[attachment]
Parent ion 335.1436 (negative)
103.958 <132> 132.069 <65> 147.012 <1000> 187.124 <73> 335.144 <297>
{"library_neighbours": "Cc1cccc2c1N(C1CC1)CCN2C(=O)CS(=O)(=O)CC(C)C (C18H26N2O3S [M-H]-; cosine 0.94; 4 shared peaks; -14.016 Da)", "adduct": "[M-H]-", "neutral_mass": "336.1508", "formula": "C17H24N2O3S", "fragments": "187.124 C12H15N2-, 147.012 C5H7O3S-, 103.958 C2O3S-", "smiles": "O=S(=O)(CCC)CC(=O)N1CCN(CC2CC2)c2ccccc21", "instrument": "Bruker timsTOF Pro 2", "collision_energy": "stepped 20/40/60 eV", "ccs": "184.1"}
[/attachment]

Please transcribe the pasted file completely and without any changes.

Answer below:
Parent ion 335.1436 (negative)
103.958 <132> 132.069 <65> 147.012 <1000> 187.124 <73> 335.144 <297>
{"library_neighbours": "Cc1cccc2c1N(C1CC1)CCN2C(=O)CS(=O)(=O)CC(C)C (C18H26N2O3S [M-H]-; cosine 0.94; 4 shared peaks; -14.016 Da)", "adduct": "[M-H]-", "neutral_mass": "336.1508", "formula": "C17H24N2O3S", "fragments": "187.124 C12H15N2-, 147.012 C5H7O3S-, 103.958 C2O3S-", "smiles": "O=S(=O)(CCC)CC(=O)N1CCN(CC2CC2)c2ccccc21", "instrument": "Bruker timsTOF Pro 2", "collision_energy": "stepped 20/40/60 eV", "ccs": "184.1"}